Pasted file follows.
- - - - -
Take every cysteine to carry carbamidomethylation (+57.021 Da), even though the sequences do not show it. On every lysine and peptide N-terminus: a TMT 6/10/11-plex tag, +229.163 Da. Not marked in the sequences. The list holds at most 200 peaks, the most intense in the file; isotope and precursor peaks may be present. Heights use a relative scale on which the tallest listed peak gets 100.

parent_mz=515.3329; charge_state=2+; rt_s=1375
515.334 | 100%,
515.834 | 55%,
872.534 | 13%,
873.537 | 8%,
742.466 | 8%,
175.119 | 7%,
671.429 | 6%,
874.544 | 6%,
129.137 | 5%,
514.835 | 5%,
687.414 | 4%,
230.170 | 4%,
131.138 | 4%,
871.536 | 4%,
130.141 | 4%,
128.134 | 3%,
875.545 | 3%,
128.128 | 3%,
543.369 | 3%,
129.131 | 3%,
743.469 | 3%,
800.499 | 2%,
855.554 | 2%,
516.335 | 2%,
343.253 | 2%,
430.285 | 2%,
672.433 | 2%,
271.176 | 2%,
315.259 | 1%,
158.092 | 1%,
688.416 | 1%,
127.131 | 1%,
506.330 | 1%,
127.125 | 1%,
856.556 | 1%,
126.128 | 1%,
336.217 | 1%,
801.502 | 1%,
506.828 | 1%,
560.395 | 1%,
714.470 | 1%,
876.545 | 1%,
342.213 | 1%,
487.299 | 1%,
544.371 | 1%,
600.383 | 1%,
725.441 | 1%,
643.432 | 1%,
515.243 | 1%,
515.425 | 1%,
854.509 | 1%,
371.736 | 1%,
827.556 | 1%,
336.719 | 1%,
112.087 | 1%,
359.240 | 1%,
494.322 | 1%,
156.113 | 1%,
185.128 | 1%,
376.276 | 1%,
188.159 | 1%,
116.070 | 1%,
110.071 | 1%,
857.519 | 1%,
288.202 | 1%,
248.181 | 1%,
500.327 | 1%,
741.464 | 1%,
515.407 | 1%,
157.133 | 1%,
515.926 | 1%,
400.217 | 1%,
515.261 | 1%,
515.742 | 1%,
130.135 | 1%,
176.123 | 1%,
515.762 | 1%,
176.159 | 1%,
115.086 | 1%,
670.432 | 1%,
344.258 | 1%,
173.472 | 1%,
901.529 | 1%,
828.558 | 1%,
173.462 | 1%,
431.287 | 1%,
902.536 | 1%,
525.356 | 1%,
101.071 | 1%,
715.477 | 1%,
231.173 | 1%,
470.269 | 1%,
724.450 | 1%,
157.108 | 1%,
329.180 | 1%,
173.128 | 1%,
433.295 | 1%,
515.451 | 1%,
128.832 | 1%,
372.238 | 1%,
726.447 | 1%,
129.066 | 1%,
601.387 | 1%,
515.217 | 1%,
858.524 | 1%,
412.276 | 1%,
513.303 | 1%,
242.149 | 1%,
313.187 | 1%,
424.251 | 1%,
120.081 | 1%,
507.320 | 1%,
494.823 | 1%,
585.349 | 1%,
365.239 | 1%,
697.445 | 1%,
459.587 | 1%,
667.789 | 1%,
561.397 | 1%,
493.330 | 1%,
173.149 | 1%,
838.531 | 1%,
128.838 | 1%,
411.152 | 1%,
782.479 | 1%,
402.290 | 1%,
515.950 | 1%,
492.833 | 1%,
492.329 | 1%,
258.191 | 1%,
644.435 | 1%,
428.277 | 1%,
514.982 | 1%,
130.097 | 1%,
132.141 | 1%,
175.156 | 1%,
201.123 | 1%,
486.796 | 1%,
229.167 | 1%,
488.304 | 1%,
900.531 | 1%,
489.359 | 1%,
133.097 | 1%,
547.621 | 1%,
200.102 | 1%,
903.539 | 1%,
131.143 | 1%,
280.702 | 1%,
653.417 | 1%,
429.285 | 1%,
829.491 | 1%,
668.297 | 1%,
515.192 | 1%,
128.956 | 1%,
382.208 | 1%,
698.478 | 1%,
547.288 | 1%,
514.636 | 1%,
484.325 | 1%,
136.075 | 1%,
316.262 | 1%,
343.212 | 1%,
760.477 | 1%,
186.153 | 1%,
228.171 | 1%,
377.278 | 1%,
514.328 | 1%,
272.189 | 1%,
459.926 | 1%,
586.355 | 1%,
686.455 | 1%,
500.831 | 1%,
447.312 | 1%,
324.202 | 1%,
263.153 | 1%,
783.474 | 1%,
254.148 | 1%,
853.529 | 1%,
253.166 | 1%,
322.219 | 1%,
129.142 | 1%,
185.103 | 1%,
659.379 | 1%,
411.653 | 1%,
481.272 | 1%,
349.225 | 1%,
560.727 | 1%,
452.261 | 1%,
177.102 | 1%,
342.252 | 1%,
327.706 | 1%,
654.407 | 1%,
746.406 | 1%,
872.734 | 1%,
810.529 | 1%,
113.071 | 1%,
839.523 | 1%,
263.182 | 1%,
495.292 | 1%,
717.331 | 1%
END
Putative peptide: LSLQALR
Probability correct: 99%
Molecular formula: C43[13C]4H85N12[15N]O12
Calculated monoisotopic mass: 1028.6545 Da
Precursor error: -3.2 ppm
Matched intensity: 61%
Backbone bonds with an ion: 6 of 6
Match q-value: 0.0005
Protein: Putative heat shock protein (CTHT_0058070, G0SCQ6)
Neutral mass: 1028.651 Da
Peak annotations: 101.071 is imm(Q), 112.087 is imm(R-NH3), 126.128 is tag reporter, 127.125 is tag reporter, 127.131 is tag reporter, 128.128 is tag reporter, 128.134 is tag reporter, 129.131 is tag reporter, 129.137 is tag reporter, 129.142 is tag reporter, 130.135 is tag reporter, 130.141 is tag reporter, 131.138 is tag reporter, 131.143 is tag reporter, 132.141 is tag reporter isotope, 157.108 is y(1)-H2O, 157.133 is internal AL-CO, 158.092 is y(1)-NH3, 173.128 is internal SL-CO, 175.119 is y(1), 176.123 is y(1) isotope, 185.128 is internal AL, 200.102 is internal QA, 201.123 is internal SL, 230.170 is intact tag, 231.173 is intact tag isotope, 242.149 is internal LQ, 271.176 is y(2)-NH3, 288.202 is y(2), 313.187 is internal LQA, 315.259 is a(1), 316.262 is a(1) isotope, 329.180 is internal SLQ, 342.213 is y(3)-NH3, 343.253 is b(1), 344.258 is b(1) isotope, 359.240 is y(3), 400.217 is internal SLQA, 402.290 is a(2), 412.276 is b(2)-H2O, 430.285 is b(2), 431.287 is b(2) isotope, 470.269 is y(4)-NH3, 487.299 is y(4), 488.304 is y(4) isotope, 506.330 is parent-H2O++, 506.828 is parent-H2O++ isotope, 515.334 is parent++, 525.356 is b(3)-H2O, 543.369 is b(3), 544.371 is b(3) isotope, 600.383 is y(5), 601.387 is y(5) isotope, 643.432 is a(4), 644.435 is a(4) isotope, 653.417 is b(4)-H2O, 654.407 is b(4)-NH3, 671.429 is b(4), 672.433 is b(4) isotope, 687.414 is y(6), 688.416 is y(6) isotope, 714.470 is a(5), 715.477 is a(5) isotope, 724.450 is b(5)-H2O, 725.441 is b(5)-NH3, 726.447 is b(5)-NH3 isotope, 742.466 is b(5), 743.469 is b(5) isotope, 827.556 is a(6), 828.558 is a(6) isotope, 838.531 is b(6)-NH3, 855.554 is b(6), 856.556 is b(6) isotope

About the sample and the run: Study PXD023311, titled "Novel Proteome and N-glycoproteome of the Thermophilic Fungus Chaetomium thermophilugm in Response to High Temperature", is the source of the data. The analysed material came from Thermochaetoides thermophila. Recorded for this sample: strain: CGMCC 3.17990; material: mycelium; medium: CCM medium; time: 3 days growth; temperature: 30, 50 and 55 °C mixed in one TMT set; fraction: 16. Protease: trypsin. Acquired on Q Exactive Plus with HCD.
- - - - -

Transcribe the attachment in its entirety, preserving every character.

Take every cysteine to carry carbamidomethylation (+57.021 Da), even though the sequences do not show it. On every lysine and peptide N-terminus: a TMT 6/10/11-plex tag, +229.163 Da. Not marked in the sequences. The list holds at most 200 peaks, the most intense in the file; isotope and precursor peaks may be present. Heights use a relative scale on which the tallest listed peak gets 100.

parent_mz=515.3329; charge_state=2+; rt_s=1375
515.334 | 100%,
515.834 | 55%,
872.534 | 13%,
873.537 | 8%,
742.466 | 8%,
175.119 | 7%,
671.429 | 6%,
874.544 | 6%,
129.137 | 5%,
514.835 | 5%,
687.414 | 4%,
230.170 | 4%,
131.138 | 4%,
871.536 | 4%,
130.141 | 4%,
128.134 | 3%,
875.545 | 3%,
128.128 | 3%,
543.369 | 3%,
129.131 | 3%,
743.469 | 3%,
800.499 | 2%,
855.554 | 2%,
516.335 | 2%,
343.253 | 2%,
430.285 | 2%,
672.433 | 2%,
271.176 | 2%,
315.259 | 1%,
158.092 | 1%,
688.416 | 1%,
127.131 | 1%,
506.330 | 1%,
127.125 | 1%,
856.556 | 1%,
126.128 | 1%,
336.217 | 1%,
801.502 | 1%,
506.828 | 1%,
560.395 | 1%,
714.470 | 1%,
876.545 | 1%,
342.213 | 1%,
487.299 | 1%,
544.371 | 1%,
600.383 | 1%,
725.441 | 1%,
643.432 | 1%,
515.243 | 1%,
515.425 | 1%,
854.509 | 1%,
371.736 | 1%,
827.556 | 1%,
336.719 | 1%,
112.087 | 1%,
359.240 | 1%,
494.322 | 1%,
156.113 | 1%,
185.128 | 1%,
376.276 | 1%,
188.159 | 1%,
116.070 | 1%,
110.071 | 1%,
857.519 | 1%,
288.202 | 1%,
248.181 | 1%,
500.327 | 1%,
741.464 | 1%,
515.407 | 1%,
157.133 | 1%,
515.926 | 1%,
400.217 | 1%,
515.261 | 1%,
515.742 | 1%,
130.135 | 1%,
176.123 | 1%,
515.762 | 1%,
176.159 | 1%,
115.086 | 1%,
670.432 | 1%,
344.258 | 1%,
173.472 | 1%,
901.529 | 1%,
828.558 | 1%,
173.462 | 1%,
431.287 | 1%,
902.536 | 1%,
525.356 | 1%,
101.071 | 1%,
715.477 | 1%,
231.173 | 1%,
470.269 | 1%,
724.450 | 1%,
157.108 | 1%,
329.180 | 1%,
173.128 | 1%,
433.295 | 1%,
515.451 | 1%,
128.832 | 1%,
372.238 | 1%,
726.447 | 1%,
129.066 | 1%,
601.387 | 1%,
515.217 | 1%,
858.524 | 1%,
412.276 | 1%,
513.303 | 1%,
242.149 | 1%,
313.187 | 1%,
424.251 | 1%,
120.081 | 1%,
507.320 | 1%,
494.823 | 1%,
585.349 | 1%,
365.239 | 1%,
697.445 | 1%,
459.587 | 1%,
667.789 | 1%,
561.397 | 1%,
493.330 | 1%,
173.149 | 1%,
838.531 | 1%,
128.838 | 1%,
411.152 | 1%,
782.479 | 1%,
402.290 | 1%,
515.950 | 1%,
492.833 | 1%,
492.329 | 1%,
258.191 | 1%,
644.435 | 1%,
428.277 | 1%,
514.982 | 1%,
130.097 | 1%,
132.141 | 1%,
175.156 | 1%,
201.123 | 1%,
486.796 | 1%,
229.167 | 1%,
488.304 | 1%,
900.531 | 1%,
489.359 | 1%,
133.097 | 1%,
547.621 | 1%,
200.102 | 1%,
903.539 | 1%,
131.143 | 1%,
280.702 | 1%,
653.417 | 1%,
429.285 | 1%,
829.491 | 1%,
668.297 | 1%,
515.192 | 1%,
128.956 | 1%,
382.208 | 1%,
698.478 | 1%,
547.288 | 1%,
514.636 | 1%,
484.325 | 1%,
136.075 | 1%,
316.262 | 1%,
343.212 | 1%,
760.477 | 1%,
186.153 | 1%,
228.171 | 1%,
377.278 | 1%,
514.328 | 1%,
272.189 | 1%,
459.926 | 1%,
586.355 | 1%,
686.455 | 1%,
500.831 | 1%,
447.312 | 1%,
324.202 | 1%,
263.153 | 1%,
783.474 | 1%,
254.148 | 1%,
853.529 | 1%,
253.166 | 1%,
322.219 | 1%,
129.142 | 1%,
185.103 | 1%,
659.379 | 1%,
411.653 | 1%,
481.272 | 1%,
349.225 | 1%,
560.727 | 1%,
452.261 | 1%,
177.102 | 1%,
342.252 | 1%,
327.706 | 1%,
654.407 | 1%,
746.406 | 1%,
872.734 | 1%,
810.529 | 1%,
113.071 | 1%,
839.523 | 1%,
263.182 | 1%,
495.292 | 1%,
717.331 | 1%
END
Putative peptide: LSLQALR
Probability correct: 99%
Molecular formula: C43[13C]4H85N12[15N]O12
Calculated monoisotopic mass: 1028.6545 Da
Precursor error: -3.2 ppm
Matched intensity: 61%
Backbone bonds with an ion: 6 of 6
Match q-value: 0.0005
Protein: Putative heat shock protein (CTHT_0058070, G0SCQ6)
Neutral mass: 1028.651 Da
Peak annotations: 101.071 is imm(Q), 112.087 is imm(R-NH3), 126.128 is tag reporter, 127.125 is tag reporter, 127.131 is tag reporter, 128.128 is tag reporter, 128.134 is tag reporter, 129.131 is tag reporter, 129.137 is tag reporter, 129.142 is tag reporter, 130.135 is tag reporter, 130.141 is tag reporter, 131.138 is tag reporter, 131.143 is tag reporter, 132.141 is tag reporter isotope, 157.108 is y(1)-H2O, 157.133 is internal AL-CO, 158.092 is y(1)-NH3, 173.128 is internal SL-CO, 175.119 is y(1), 176.123 is y(1) isotope, 185.128 is internal AL, 200.102 is internal QA, 201.123 is internal SL, 230.170 is intact tag, 231.173 is intact tag isotope, 242.149 is internal LQ, 271.176 is y(2)-NH3, 288.202 is y(2), 313.187 is internal LQA, 315.259 is a(1), 316.262 is a(1) isotope, 329.180 is internal SLQ, 342.213 is y(3)-NH3, 343.253 is b(1), 344.258 is b(1) isotope, 359.240 is y(3), 400.217 is internal SLQA, 402.290 is a(2), 412.276 is b(2)-H2O, 430.285 is b(2), 431.287 is b(2) isotope, 470.269 is y(4)-NH3, 487.299 is y(4), 488.304 is y(4) isotope, 506.330 is parent-H2O++, 506.828 is parent-H2O++ isotope, 515.334 is parent++, 525.356 is b(3)-H2O, 543.369 is b(3), 544.371 is b(3) isotope, 600.383 is y(5), 601.387 is y(5) isotope, 643.432 is a(4), 644.435 is a(4) isotope, 653.417 is b(4)-H2O, 654.407 is b(4)-NH3, 671.429 is b(4), 672.433 is b(4) isotope, 687.414 is y(6), 688.416 is y(6) isotope, 714.470 is a(5), 715.477 is a(5) isotope, 724.450 is b(5)-H2O, 725.441 is b(5)-NH3, 726.447 is b(5)-NH3 isotope, 742.466 is b(5), 743.469 is b(5) isotope, 827.556 is a(6), 828.558 is a(6) isotope, 838.531 is b(6)-NH3, 855.554 is b(6), 856.556 is b(6) isotope

About the sample and the run: Study PXD023311, titled "Novel Proteome and N-glycoproteome of the Thermophilic Fungus Chaetomium thermophilugm in Response to High Temperature", is the source of the data. The analysed material came from Thermochaetoides thermophila. Recorded for this sample: strain: CGMCC 3.17990; material: mycelium; medium: CCM medium; time: 3 days growth; temperature: 30, 50 and 55 °C mixed in one TMT set; fraction: 16. Protease: trypsin. Acquired on Q Exactive Plus with HCD.